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Q: What answer do continuationists have to the seven mentions of 'miracles/signs/wonders' in Revelation?

Continuationists would probably respond by pointing out that the OP is making an extraordinary claim that requires extraordinary evidence (as Carl Sagan's standard suggests), and the OP's use of Revelation fails to meet that burden of proof.

Argument 1: the OP is making an extraordinary claim.

The OP said:

Notably absent are any 'miracles' done by men on earth which do any good. Which bring any benefit. Which, in any way, are a testimony to Jesus Christ.

Not a single one.

[...]

all the 'miracles' done on earth are deceptive, demonic in origin and lead to a lake of fire.

Notice that the thesis defended by the OP is that, during the end times, all miracles, without exception, would be demonic in nature. No miracles from God. According to the OP's interpretation, God would completely withdraw his miracle working power off the face of the earth, the Holy Spirit would not perform a single miracle through any willing vessel, and the entire body of Christ would be completely devoid of the miraculous, of signs and wonders. Instead, all miracles worldwide would be counterfeits performed by demons in service of the Satanic agenda. All of them. 100% of them.

With no exceptions whatsoever ...

I think the above should be more than enough to see how extraordinary the OP's claim is, but the extravagance of the claim becomes even more obvious when we realize that the picture the OP is painting is the polar opposite of the powerful Church that Jesus and the Apostles preached:

  • 8 But you will receive power when the Holy Spirit has come upon you, and you will be my witnesses in Jerusalem and in all Judea and Samaria, and to the end of the earth.” [Acts 1:8, ESV]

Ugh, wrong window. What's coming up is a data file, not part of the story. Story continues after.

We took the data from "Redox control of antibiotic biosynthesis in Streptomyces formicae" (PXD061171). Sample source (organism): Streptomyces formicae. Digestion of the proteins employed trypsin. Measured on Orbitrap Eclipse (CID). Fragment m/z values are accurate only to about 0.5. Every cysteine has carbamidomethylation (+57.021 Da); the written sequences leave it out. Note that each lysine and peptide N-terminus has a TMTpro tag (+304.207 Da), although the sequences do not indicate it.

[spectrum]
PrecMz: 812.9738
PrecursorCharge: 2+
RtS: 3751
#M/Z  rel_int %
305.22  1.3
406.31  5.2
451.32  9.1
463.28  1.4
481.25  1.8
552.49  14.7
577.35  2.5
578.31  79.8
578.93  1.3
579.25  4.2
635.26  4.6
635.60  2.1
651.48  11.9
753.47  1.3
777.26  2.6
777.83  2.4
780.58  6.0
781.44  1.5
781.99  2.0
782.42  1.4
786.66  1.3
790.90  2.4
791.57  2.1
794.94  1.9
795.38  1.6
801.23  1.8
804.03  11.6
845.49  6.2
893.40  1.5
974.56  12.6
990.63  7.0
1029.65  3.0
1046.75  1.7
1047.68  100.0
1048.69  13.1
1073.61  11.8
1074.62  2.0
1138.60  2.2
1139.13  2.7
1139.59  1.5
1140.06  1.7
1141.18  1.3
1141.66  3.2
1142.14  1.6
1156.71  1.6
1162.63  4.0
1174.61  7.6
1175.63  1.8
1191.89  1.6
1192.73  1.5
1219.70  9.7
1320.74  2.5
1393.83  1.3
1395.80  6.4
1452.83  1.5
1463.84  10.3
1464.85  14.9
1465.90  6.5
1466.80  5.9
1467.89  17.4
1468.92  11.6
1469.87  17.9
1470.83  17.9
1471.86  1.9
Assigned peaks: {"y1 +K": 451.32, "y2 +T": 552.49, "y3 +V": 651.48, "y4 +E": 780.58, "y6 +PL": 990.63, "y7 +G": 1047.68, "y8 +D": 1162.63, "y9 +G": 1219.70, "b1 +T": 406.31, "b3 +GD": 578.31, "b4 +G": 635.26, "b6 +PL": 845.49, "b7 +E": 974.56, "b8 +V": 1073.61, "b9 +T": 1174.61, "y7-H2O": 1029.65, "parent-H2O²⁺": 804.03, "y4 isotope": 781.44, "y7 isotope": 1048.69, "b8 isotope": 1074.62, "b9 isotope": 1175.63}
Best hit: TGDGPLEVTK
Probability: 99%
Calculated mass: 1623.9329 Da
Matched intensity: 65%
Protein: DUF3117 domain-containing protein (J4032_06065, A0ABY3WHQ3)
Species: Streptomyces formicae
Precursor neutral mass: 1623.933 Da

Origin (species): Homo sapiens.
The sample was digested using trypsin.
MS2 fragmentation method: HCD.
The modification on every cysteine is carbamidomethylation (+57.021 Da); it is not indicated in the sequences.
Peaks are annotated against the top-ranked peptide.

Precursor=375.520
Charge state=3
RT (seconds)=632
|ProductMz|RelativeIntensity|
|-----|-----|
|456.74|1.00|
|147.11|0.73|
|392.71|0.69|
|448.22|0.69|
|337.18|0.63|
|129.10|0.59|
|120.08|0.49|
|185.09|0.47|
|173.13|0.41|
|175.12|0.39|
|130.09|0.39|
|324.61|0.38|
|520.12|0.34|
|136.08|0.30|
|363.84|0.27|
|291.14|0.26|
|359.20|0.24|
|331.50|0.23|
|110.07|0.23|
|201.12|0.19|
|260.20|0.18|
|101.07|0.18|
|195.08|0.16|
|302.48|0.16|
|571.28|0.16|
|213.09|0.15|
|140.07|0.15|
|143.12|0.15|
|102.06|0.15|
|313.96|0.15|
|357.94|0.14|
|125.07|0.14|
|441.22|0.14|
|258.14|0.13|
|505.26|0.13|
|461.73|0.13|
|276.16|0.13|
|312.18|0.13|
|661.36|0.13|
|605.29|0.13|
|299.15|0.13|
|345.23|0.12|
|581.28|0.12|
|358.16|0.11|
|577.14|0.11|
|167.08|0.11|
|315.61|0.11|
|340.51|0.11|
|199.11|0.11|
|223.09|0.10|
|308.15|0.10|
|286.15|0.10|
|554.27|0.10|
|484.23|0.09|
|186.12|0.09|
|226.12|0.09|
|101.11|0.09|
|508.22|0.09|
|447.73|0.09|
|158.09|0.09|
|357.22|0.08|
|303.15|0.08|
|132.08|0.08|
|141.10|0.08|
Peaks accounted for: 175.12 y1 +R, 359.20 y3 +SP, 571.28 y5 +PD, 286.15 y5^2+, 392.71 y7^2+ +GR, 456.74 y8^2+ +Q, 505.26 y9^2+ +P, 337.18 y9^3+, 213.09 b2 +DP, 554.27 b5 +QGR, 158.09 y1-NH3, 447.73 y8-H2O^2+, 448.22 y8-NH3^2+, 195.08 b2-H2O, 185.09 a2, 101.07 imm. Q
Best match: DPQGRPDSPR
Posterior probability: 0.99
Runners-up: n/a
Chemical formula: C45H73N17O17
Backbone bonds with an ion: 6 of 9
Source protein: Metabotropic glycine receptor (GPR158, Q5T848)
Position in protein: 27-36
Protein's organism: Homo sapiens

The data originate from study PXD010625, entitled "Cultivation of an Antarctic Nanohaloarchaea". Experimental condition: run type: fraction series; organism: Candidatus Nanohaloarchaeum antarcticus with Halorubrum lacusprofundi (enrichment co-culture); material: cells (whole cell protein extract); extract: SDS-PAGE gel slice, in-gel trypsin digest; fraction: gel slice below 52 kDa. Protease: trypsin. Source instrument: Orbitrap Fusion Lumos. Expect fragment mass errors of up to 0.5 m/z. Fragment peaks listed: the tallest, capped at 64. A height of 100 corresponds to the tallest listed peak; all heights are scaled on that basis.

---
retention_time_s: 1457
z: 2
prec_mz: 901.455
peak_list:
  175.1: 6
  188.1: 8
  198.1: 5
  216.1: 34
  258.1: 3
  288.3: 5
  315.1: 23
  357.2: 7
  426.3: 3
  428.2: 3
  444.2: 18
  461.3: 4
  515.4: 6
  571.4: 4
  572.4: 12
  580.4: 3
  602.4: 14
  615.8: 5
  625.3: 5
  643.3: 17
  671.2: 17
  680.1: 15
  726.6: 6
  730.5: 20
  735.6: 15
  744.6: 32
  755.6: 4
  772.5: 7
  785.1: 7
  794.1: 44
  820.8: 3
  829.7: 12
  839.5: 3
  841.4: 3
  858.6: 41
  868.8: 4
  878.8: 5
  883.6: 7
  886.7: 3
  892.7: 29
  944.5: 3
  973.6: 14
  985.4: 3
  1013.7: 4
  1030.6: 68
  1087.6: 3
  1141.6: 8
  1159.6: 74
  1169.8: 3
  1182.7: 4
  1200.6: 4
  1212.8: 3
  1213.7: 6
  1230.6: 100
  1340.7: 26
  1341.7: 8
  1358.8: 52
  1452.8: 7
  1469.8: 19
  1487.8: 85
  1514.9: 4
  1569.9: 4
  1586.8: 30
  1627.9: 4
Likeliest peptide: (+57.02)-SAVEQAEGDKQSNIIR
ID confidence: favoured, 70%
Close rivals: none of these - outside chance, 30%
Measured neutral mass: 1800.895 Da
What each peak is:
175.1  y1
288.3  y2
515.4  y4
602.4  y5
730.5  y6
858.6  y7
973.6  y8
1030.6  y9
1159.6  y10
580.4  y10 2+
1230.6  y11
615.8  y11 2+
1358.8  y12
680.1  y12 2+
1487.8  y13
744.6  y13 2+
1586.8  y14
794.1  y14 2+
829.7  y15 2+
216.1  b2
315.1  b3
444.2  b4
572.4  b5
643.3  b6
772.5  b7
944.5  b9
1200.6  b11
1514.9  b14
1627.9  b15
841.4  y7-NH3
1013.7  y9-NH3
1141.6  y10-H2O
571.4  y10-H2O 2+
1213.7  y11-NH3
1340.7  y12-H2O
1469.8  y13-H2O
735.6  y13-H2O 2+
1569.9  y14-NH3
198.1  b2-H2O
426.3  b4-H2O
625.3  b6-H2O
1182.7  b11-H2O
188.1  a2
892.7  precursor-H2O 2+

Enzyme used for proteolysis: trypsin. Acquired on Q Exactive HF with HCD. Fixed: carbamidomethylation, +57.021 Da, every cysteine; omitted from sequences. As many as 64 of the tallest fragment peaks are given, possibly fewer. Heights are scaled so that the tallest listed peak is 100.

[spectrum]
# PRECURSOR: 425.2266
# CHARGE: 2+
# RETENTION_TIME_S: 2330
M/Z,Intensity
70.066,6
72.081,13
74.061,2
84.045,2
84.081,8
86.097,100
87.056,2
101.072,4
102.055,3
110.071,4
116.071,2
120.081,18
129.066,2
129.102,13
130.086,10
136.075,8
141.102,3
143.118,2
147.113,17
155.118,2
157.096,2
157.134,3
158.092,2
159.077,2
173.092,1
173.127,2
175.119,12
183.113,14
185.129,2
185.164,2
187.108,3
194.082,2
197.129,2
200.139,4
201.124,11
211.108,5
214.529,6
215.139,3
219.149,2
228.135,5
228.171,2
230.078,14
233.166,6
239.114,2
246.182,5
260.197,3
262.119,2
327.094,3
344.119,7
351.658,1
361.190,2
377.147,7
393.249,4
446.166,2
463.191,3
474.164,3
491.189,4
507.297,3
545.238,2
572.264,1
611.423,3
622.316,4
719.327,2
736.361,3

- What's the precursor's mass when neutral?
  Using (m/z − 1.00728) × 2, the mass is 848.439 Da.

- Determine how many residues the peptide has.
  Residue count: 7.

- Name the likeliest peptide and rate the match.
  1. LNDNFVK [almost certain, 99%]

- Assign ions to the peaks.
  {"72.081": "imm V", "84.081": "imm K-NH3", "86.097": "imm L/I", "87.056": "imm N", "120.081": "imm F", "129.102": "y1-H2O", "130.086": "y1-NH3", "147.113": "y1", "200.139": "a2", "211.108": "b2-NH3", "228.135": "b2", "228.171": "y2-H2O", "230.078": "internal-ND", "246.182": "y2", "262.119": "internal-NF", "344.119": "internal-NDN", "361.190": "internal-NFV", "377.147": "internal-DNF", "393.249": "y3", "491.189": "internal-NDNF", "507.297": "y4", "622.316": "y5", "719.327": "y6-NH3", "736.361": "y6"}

• 17 And these signs will accompany those who believe: in my name they will cast out demons; they will speak in new tongues; 18 they will pick up serpents with their hands; and if they drink any deadly poison, it will not hurt them; they will lay their hands on the sick, and they will recover.” [Mark 16:17-18, ESV]
  • 29 And now, Lord, look upon their threats and grant to your servants to continue to speak your word with all boldness, 30 while you stretch out your hand to heal, and signs and wonders are performed through the name of your holy servant Jesus.” 31 And when they had prayed, the place in which they were gathered together was shaken, and they were all filled with the Holy Spirit and continued to speak the word of God with boldness. [Acts 4:29-31, ESV]
  • 4 while God also bore witness by signs and wonders and various miracles and by gifts of the Holy Spirit distributed according to his will. [Hebrews 2:4, ESV]
  • 4 and my speech and my message were not in plausible words of wisdom, but in demonstration of the Spirit and of power, 5 so that your faith might not rest in the wisdom of men but in the power of God. [1 Cor 2:4-5, ESV]
  • 18 For I will not venture to speak of anything except what Christ has accomplished through me to bring the Gentiles to obedience—by word and deed, 19 by the power of signs and wonders, by the power of the Spirit of God—so that from Jerusalem and all the way around to Illyricum I have fulfilled the ministry of the gospel of Christ; [Romans 15:18-19, ESV]

Argument 2: the OP's use of Revelation fails to meet the burden of proof.

First of all, the extraordinary claim made by the OP, at least in explicit, unambiguous terms, is nowhere to be found in Revelation, and I would even say nowhere to be found in the entire Bible. There is not a single verse in scripture that unambiguously asserts that "all miracles from God, without exception, will come to an end and only counterfeit demonic miracles from Satan will remain during the end times".